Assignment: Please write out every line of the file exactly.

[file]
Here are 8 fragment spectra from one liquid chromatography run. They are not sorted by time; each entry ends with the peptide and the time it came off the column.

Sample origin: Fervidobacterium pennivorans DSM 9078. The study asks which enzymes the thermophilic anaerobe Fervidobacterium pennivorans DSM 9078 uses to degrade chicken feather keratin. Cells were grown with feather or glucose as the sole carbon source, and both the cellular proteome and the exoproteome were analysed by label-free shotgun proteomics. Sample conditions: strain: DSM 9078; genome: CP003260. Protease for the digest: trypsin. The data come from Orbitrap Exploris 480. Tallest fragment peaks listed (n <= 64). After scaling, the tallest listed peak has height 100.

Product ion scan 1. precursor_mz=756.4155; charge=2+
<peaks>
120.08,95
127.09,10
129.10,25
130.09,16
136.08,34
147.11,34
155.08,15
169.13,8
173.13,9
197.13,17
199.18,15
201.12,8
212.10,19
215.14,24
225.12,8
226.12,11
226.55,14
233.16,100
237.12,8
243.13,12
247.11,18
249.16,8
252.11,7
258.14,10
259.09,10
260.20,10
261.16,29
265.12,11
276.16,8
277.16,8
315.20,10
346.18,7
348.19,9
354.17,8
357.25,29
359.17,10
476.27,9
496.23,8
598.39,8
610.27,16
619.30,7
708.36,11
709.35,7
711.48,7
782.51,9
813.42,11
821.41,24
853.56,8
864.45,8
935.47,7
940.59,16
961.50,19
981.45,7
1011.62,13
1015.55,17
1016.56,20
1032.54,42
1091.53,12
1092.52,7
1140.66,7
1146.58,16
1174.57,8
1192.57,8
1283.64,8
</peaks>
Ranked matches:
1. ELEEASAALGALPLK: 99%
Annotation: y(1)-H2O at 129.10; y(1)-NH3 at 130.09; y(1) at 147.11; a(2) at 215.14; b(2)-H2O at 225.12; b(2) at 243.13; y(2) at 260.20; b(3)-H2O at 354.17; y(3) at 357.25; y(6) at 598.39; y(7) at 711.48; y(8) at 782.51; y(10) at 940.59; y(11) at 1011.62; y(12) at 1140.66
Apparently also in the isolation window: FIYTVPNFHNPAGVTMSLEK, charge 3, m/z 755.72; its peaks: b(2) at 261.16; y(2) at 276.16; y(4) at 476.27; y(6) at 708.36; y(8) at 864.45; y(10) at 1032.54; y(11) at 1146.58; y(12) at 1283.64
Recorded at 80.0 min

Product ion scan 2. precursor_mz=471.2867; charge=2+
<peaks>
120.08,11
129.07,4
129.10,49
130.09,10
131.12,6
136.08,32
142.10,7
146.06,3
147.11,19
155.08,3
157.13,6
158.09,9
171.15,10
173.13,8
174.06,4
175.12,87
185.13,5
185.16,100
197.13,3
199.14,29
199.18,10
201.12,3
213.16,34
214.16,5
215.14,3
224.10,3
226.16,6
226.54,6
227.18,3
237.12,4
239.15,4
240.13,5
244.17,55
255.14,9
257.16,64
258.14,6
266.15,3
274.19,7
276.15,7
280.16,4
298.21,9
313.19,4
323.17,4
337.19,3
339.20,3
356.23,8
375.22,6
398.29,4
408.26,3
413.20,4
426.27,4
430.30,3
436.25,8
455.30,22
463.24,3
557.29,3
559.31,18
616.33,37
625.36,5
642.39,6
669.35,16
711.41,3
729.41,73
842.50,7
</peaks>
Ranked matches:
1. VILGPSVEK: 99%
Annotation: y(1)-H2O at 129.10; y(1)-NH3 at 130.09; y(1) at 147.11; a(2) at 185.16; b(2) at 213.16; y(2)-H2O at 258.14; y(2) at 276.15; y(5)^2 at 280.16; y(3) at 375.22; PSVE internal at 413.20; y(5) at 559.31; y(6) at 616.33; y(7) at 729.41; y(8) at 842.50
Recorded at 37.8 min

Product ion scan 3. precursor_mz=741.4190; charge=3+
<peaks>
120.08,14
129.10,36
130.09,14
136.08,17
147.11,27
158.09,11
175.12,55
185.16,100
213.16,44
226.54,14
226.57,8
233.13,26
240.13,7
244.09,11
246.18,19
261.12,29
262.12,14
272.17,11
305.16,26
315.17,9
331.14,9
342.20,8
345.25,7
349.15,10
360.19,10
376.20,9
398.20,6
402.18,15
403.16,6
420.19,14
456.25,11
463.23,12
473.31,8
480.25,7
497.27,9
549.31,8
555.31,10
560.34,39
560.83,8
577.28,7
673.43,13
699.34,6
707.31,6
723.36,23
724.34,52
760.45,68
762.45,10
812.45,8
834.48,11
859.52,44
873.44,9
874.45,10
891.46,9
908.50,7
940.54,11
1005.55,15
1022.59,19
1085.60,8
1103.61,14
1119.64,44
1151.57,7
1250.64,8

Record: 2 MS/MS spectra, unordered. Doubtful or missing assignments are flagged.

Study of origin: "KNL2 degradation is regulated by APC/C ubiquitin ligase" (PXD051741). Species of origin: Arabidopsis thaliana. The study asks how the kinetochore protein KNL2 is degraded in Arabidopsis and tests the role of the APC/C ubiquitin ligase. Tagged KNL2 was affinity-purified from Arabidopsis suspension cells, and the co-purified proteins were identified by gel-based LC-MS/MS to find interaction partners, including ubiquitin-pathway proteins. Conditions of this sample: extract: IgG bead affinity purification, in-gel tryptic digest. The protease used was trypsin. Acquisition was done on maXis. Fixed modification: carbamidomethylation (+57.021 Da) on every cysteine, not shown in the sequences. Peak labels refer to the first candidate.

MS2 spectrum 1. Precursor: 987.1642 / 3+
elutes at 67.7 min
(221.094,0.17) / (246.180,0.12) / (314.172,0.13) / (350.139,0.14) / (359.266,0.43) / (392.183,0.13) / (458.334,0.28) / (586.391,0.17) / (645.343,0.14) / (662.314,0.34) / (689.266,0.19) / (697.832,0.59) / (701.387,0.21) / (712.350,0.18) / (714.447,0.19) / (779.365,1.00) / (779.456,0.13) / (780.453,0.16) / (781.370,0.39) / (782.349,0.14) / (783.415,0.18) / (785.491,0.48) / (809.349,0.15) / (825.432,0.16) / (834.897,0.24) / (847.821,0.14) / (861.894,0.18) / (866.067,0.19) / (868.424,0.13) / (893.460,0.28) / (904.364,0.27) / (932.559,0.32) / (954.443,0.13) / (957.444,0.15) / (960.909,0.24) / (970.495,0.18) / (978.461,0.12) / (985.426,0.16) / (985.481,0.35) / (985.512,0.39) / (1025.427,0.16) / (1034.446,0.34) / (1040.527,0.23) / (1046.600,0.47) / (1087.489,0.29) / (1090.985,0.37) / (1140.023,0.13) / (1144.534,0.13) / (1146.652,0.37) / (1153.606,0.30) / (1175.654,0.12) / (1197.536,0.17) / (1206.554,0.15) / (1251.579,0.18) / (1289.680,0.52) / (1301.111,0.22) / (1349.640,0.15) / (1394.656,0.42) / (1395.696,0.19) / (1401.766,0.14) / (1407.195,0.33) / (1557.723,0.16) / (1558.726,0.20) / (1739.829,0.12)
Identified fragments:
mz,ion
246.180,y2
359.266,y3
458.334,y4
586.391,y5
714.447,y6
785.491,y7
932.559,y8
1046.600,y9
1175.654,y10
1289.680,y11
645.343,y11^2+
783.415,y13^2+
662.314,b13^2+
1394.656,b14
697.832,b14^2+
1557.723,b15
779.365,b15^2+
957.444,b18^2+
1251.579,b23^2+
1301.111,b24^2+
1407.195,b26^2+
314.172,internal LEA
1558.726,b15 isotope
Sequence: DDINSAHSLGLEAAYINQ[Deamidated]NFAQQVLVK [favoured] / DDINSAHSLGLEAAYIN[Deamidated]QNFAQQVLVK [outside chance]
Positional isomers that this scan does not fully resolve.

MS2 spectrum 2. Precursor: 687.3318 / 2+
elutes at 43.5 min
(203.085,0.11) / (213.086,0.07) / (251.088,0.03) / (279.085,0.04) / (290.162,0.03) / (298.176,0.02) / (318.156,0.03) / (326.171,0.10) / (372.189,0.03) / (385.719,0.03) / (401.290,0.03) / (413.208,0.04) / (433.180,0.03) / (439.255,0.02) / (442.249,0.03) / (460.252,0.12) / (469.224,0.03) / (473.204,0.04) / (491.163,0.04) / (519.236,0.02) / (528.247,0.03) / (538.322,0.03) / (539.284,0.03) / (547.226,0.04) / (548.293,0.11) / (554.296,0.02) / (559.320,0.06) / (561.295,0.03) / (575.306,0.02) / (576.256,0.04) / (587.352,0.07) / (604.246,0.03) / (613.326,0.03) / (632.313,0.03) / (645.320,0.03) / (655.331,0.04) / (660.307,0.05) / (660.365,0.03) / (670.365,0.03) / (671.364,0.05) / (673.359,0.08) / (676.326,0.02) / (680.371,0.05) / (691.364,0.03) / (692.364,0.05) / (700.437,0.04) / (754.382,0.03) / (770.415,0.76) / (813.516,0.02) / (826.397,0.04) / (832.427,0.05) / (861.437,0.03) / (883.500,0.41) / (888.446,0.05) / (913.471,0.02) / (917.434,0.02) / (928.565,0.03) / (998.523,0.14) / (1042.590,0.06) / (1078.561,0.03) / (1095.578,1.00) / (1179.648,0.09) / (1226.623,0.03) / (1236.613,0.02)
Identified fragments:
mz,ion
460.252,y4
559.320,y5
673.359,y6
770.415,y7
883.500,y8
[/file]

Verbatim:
Here are 8 fragment spectra from one liquid chromatography run. They are not sorted by time; each entry ends with the peptide and the time it came off the column.

Sample origin: Fervidobacterium pennivorans DSM 9078. The study asks which enzymes the thermophilic anaerobe Fervidobacterium pennivorans DSM 9078 uses to degrade chicken feather keratin. Cells were grown with feather or glucose as the sole carbon source, and both the cellular proteome and the exoproteome were analysed by label-free shotgun proteomics. Sample conditions: strain: DSM 9078; genome: CP003260. Protease for the digest: trypsin. The data come from Orbitrap Exploris 480. Tallest fragment peaks listed (n <= 64). After scaling, the tallest listed peak has height 100.

Product ion scan 1. precursor_mz=756.4155; charge=2+
<peaks>
120.08,95
127.09,10
129.10,25
130.09,16
136.08,34
147.11,34
155.08,15
169.13,8
173.13,9
197.13,17
199.18,15
201.12,8
212.10,19
215.14,24
225.12,8
226.12,11
226.55,14
233.16,100
237.12,8
243.13,12
247.11,18
249.16,8
252.11,7
258.14,10
259.09,10
260.20,10
261.16,29
265.12,11
276.16,8
277.16,8
315.20,10
346.18,7
348.19,9
354.17,8
357.25,29
359.17,10
476.27,9
496.23,8
598.39,8
610.27,16
619.30,7
708.36,11
709.35,7
711.48,7
782.51,9
813.42,11
821.41,24
853.56,8
864.45,8
935.47,7
940.59,16
961.50,19
981.45,7
1011.62,13
1015.55,17
1016.56,20
1032.54,42
1091.53,12
1092.52,7
1140.66,7
1146.58,16
1174.57,8
1192.57,8
1283.64,8
</peaks>
Ranked matches:
1. ELEEASAALGALPLK: 99%
Annotation: y(1)-H2O at 129.10; y(1)-NH3 at 130.09; y(1) at 147.11; a(2) at 215.14; b(2)-H2O at 225.12; b(2) at 243.13; y(2) at 260.20; b(3)-H2O at 354.17; y(3) at 357.25; y(6) at 598.39; y(7) at 711.48; y(8) at 782.51; y(10) at 940.59; y(11) at 1011.62; y(12) at 1140.66
Apparently also in the isolation window: FIYTVPNFHNPAGVTMSLEK, charge 3, m/z 755.72; its peaks: b(2) at 261.16; y(2) at 276.16; y(4) at 476.27; y(6) at 708.36; y(8) at 864.45; y(10) at 1032.54; y(11) at 1146.58; y(12) at 1283.64
Recorded at 80.0 min

Product ion scan 2. precursor_mz=471.2867; charge=2+
<peaks>
120.08,11
129.07,4
129.10,49
130.09,10
131.12,6
136.08,32
142.10,7
146.06,3
147.11,19
155.08,3
157.13,6
158.09,9
171.15,10
173.13,8
174.06,4
175.12,87
185.13,5
185.16,100
197.13,3
199.14,29
199.18,10
201.12,3
213.16,34
214.16,5
215.14,3
224.10,3
226.16,6
226.54,6
227.18,3
237.12,4
239.15,4
240.13,5
244.17,55
255.14,9
257.16,64
258.14,6
266.15,3
274.19,7
276.15,7
280.16,4
298.21,9
313.19,4
323.17,4
337.19,3
339.20,3
356.23,8
375.22,6
398.29,4
408.26,3
413.20,4
426.27,4
430.30,3
436.25,8
455.30,22
463.24,3
557.29,3
559.31,18
616.33,37
625.36,5
642.39,6
669.35,16
711.41,3
729.41,73
842.50,7
</peaks>
Ranked matches:
1. VILGPSVEK: 99%
Annotation: y(1)-H2O at 129.10; y(1)-NH3 at 130.09; y(1) at 147.11; a(2) at 185.16; b(2) at 213.16; y(2)-H2O at 258.14; y(2) at 276.15; y(5)^2 at 280.16; y(3) at 375.22; PSVE internal at 413.20; y(5) at 559.31; y(6) at 616.33; y(7) at 729.41; y(8) at 842.50
Recorded at 37.8 min

Product ion scan 3. precursor_mz=741.4190; charge=3+
<peaks>
120.08,14
129.10,36
130.09,14
136.08,17
147.11,27
158.09,11
175.12,55
185.16,100
213.16,44
226.54,14
226.57,8
233.13,26
240.13,7
244.09,11
246.18,19
261.12,29
262.12,14
272.17,11
305.16,26
315.17,9
331.14,9
342.20,8
345.25,7
349.15,10
360.19,10
376.20,9
398.20,6
402.18,15
403.16,6
420.19,14
456.25,11
463.23,12
473.31,8
480.25,7
497.27,9
549.31,8
555.31,10
560.34,39
560.83,8
577.28,7
673.43,13
699.34,6
707.31,6
723.36,23
724.34,52
760.45,68
762.45,10
812.45,8
834.48,11
859.52,44
873.44,9
874.45,10
891.46,9
908.50,7
940.54,11
1005.55,15
1022.59,19
1085.60,8
1103.61,14
1119.64,44
1151.57,7
1250.64,8

Record: 2 MS/MS spectra, unordered. Doubtful or missing assignments are flagged.

Study of origin: "KNL2 degradation is regulated by APC/C ubiquitin ligase" (PXD051741). Species of origin: Arabidopsis thaliana. The study asks how the kinetochore protein KNL2 is degraded in Arabidopsis and tests the role of the APC/C ubiquitin ligase. Tagged KNL2 was affinity-purified from Arabidopsis suspension cells, and the co-purified proteins were identified by gel-based LC-MS/MS to find interaction partners, including ubiquitin-pathway proteins. Conditions of this sample: extract: IgG bead affinity purification, in-gel tryptic digest. The protease used was trypsin. Acquisition was done on maXis. Fixed modification: carbamidomethylation (+57.021 Da) on every cysteine, not shown in the sequences. Peak labels refer to the first candidate.

MS2 spectrum 1. Precursor: 987.1642 / 3+
elutes at 67.7 min
(221.094,0.17) / (246.180,0.12) / (314.172,0.13) / (350.139,0.14) / (359.266,0.43) / (392.183,0.13) / (458.334,0.28) / (586.391,0.17) / (645.343,0.14) / (662.314,0.34) / (689.266,0.19) / (697.832,0.59) / (701.387,0.21) / (712.350,0.18) / (714.447,0.19) / (779.365,1.00) / (779.456,0.13) / (780.453,0.16) / (781.370,0.39) / (782.349,0.14) / (783.415,0.18) / (785.491,0.48) / (809.349,0.15) / (825.432,0.16) / (834.897,0.24) / (847.821,0.14) / (861.894,0.18) / (866.067,0.19) / (868.424,0.13) / (893.460,0.28) / (904.364,0.27) / (932.559,0.32) / (954.443,0.13) / (957.444,0.15) / (960.909,0.24) / (970.495,0.18) / (978.461,0.12) / (985.426,0.16) / (985.481,0.35) / (985.512,0.39) / (1025.427,0.16) / (1034.446,0.34) / (1040.527,0.23) / (1046.600,0.47) / (1087.489,0.29) / (1090.985,0.37) / (1140.023,0.13) / (1144.534,0.13) / (1146.652,0.37) / (1153.606,0.30) / (1175.654,0.12) / (1197.536,0.17) / (1206.554,0.15) / (1251.579,0.18) / (1289.680,0.52) / (1301.111,0.22) / (1349.640,0.15) / (1394.656,0.42) / (1395.696,0.19) / (1401.766,0.14) / (1407.195,0.33) / (1557.723,0.16) / (1558.726,0.20) / (1739.829,0.12)
Identified fragments:
mz,ion
246.180,y2
359.266,y3
458.334,y4
586.391,y5
714.447,y6
785.491,y7
932.559,y8
1046.600,y9
1175.654,y10
1289.680,y11
645.343,y11^2+
783.415,y13^2+
662.314,b13^2+
1394.656,b14
697.832,b14^2+
1557.723,b15
779.365,b15^2+
957.444,b18^2+
1251.579,b23^2+
1301.111,b24^2+
1407.195,b26^2+
314.172,internal LEA
1558.726,b15 isotope
Sequence: DDINSAHSLGLEAAYINQ[Deamidated]NFAQQVLVK [favoured] / DDINSAHSLGLEAAYIN[Deamidated]QNFAQQVLVK [outside chance]
Positional isomers that this scan does not fully resolve.

MS2 spectrum 2. Precursor: 687.3318 / 2+
elutes at 43.5 min
(203.085,0.11) / (213.086,0.07) / (251.088,0.03) / (279.085,0.04) / (290.162,0.03) / (298.176,0.02) / (318.156,0.03) / (326.171,0.10) / (372.189,0.03) / (385.719,0.03) / (401.290,0.03) / (413.208,0.04) / (433.180,0.03) / (439.255,0.02) / (442.249,0.03) / (460.252,0.12) / (469.224,0.03) / (473.204,0.04) / (491.163,0.04) / (519.236,0.02) / (528.247,0.03) / (538.322,0.03) / (539.284,0.03) / (547.226,0.04) / (548.293,0.11) / (554.296,0.02) / (559.320,0.06) / (561.295,0.03) / (575.306,0.02) / (576.256,0.04) / (587.352,0.07) / (604.246,0.03) / (613.326,0.03) / (632.313,0.03) / (645.320,0.03) / (655.331,0.04) / (660.307,0.05) / (660.365,0.03) / (670.365,0.03) / (671.364,0.05) / (673.359,0.08) / (676.326,0.02) / (680.371,0.05) / (691.364,0.03) / (692.364,0.05) / (700.437,0.04) / (754.382,0.03) / (770.415,0.76) / (813.516,0.02) / (826.397,0.04) / (832.427,0.05) / (861.437,0.03) / (883.500,0.41) / (888.446,0.05) / (913.471,0.02) / (917.434,0.02) / (928.565,0.03) / (998.523,0.14) / (1042.590,0.06) / (1078.561,0.03) / (1095.578,1.00) / (1179.648,0.09) / (1226.623,0.03) / (1236.613,0.02)
Identified fragments:
mz,ion
460.252,y4
559.320,y5
673.359,y6
770.415,y7
883.500,y8